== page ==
Nestled on a bend of the River Rhine, in the South West corner of Germany, is the City of Worms. It’s one of the oldest cities in central Europe; it still has its early city walls, its 11th century Romanesque cathedral and a 500-year-old printing industry, but in its centre is a statue of the monk, heretic and founder of the Protestant Reformation, Martin Luther. In 1521 Luther came to Worms to explain his attacks on the Catholic Church to the Holy Roman Emperor, Charles V, and the gathered dignitaries of the German lands. What happened at that meeting, called the Diet of Worms, tore countries apart, set nation against nation, felled kings and plunged dynasties into suicidal bouts of infighting.I thought of Q right away. The story dynamics take on an overly Marxist tone, but unsurprising given the interesting authorship -- Luther Blissett was an Italian writers' collective that professed adherence to socialist principles. They've since made "Luther Blissett" commit literary ritual suicide, added a fifth member and returned as "Wu Ming" with another historical thriller called 54.
Believing that current copyright laws restrict creativity and enrich publishers at the expense of the public, Wu Ming has made their work available online for free, non-commercial use. To them it makes business sense too: if you make the work as widely available as possible at negligible cost, you could improve the chances of someone shelling out money for a copy. Even if readers don't buy a copy, they are more likely to say good things about the work to others i.e. word of mouth advertising. Does it actually work? Consider that hundreds of titles flood bookstores everywhere every month. Bookshelf space is scarce and highly contested. In a competitive market desperate for eyeballs, Wu Ming's approach doesn't seem as crazy.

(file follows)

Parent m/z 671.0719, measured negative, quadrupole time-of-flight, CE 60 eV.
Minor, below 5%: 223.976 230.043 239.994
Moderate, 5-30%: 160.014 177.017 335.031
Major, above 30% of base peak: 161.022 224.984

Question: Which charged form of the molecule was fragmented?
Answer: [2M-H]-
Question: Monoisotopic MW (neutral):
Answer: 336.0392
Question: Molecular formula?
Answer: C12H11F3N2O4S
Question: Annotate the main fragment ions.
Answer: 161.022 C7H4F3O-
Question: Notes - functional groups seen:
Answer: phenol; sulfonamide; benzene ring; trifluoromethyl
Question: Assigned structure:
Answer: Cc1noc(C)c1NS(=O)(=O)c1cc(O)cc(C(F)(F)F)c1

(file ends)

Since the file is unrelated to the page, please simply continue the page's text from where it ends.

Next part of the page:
(Downloading and printing Q out also allowed me to carry around just a couple of pages at any one time, lightening my bag.)
So here you go. Q is apocalyptic and engaging. I downloaded 54 today and have high hopes. You can download both copies off the Wu Ming website. Other than time, ink and paper, what have you got to lose?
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